My friend Natalie was the first of my closest girlfriends to have a baby. After she gave birth to her beautiful boy in June of 2014, I visited her in the hospital, brought her dinner once, and then dropped in after work periodically to snuggle her baby and catch up. Mostly I’d rant about my full-time job and how exhausting and demanding it was while she listened with a polite smile. Occasionally she’d hint at some of the struggles new motherhood brought, like crying from exhaustion while her newborn nursed all night long.
I felt bad because she’s my friend and I love her, but I couldn’t relate—like, at all. So our visit would end and I’d get in my car, buckle only my own seat belt, and drive home or wherever the hell else I wanted to go because I was childless and I could. Once, she mentioned her new “mom friends” that she’d met at the hospital’s group for new parents. She said it like it was all one word: “Mom-Friend.” I remember feeling vaguely jealous of these new “Mom-Friends.” What was so great about them? What did they have that I didn’t?
Well, babies. They had babies. She couldn’t really describe her bond with them when I asked how, seemingly overnight, they’d become her new tribe. She promised it was nothing personal to her childless friends and offered only this explanation: “Ain’t nothin’ like a Mom-Friend.”
Fast-forward to July of 2015, when my own precious girl arrived after a fast, furious, and foolishly epidural-free labor. Our first week home was (and remains, in my mind) a euphoric blur of sleeplessness and tears. Tears over struggling to breastfeed, over feeling like Jabba the Hut, over dropping my keys—you name it, I sobbed over it. My first car ride alone with my daughter was to the hospital and the same group Natalie had attended a year before. She screamed relentlessly the whole way there. I cried over that, too.
When we arrived (20 minutes late), I sat on the carpeted floor of the classroom praying she wouldn’t get hungry so I wouldn’t have to nurse in public. She did, of course, and I fumbled with my nursing cover (the one with the cute pattern that I’d just had to have) and a nipple shield, flushed and sweaty and yet again on the verge of tears, feeling more vulnerable than I ever had in my life. I glanced around, waiting for the side-eyes and judgmental looks.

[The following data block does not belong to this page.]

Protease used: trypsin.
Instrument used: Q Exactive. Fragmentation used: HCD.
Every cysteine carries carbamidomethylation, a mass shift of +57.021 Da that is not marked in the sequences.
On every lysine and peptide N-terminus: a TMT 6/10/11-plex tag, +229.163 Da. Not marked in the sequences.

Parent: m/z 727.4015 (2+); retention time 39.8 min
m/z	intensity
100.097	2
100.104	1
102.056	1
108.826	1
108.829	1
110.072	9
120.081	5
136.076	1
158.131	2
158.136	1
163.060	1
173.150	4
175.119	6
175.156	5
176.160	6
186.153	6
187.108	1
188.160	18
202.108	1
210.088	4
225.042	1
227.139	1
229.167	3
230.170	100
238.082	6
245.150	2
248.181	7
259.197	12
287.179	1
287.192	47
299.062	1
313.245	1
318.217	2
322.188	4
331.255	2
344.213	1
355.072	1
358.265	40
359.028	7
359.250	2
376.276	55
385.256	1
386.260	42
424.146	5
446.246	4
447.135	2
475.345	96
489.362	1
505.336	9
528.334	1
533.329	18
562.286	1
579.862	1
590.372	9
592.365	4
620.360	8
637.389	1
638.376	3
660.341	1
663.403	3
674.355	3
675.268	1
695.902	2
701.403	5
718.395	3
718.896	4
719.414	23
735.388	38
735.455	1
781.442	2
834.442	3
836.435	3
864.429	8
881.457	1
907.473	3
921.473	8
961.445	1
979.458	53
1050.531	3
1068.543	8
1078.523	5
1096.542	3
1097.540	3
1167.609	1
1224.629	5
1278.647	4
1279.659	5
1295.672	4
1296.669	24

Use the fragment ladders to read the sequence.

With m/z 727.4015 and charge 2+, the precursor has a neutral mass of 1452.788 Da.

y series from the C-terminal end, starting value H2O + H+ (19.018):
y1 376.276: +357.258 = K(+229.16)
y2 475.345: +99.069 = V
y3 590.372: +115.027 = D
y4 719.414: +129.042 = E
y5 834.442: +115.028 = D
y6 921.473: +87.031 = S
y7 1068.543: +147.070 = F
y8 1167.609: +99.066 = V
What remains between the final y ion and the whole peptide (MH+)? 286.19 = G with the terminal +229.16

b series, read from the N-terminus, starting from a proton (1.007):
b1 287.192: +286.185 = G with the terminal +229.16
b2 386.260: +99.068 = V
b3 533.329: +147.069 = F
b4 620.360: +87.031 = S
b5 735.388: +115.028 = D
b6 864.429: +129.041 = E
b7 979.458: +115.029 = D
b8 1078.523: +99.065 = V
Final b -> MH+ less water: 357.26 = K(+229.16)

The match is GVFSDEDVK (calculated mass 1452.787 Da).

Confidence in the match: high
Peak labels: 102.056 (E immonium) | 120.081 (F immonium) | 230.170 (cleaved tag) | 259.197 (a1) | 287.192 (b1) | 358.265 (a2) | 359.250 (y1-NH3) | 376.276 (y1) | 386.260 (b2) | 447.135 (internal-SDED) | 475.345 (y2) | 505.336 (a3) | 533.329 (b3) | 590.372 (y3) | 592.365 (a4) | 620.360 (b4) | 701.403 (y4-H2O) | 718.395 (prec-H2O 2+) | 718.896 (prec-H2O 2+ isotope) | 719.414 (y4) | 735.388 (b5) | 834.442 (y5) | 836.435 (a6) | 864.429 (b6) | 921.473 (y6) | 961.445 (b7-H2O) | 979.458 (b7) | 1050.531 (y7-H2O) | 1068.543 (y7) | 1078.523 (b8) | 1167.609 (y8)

They never came. In fact, across the room from me at that exact moment, another mom was whipping out a boob, placing her own nipple shield, and letting that baby go to town. That’s when I understood—these were my people. I was safe here.
Over the next weeks and months, the moms I met in that class became my lifeline. We would meet for coffee before our class each week and talk about everything, really, everything. We talked about our babies—their weight gain, their feeding schedules, their sleep. We talked about ourselves—our weight gain, our feeding schedules, our sleep. We talked about the toll that birthing those sweet cherubs had taken on our bodies, our brains, and even our marriages. We discussed the horror of the first post-labor bowel movement and together faced the fear of having sex again and the reality that our lives, much like our vaginas, would never be the same. We texted and called at all hours of the day and night. We cried a lot, and we laughed even more.
As our babies got bigger, many of my Mom-Friends went back to work, so we see each other a little less these days. We have all grown more confident as mamas, though each new stage has us texting and calling each other at midnight all over again. We’re planning 1st birthday parties and talking about when we’ll try for another baby. We got together a few weeks ago without our kids, and it occurred to me that my “Mom-Friends” are now just…friends.
Together we weathered those tender first days of motherhood, huddled in our black leggings that concealed our wobbly tummies and perfectly matched the circles under our eyes. We held our babies and clutched our lattes, some of us leaking breast milk, others mourning the fact that they weren’t. Now we’re all feeling more or less back to “normal,” but it’s a new normal. It’s a sweet, challenging, blissful, and sometimes brutal normal that we all arrived at together, having survived the days when it seemed nothing would feel normal again.
I hope we’ll remain friends for a long, long time. I hope we’ll watch our kids grow up while we laugh about the old days of breast pads and postpartum hair thinning. But if not, I know I’ll still be grateful for those days and for those women who carried me through the best and worst of times as a new mother. Ain’t nothing like a Mom-Friend.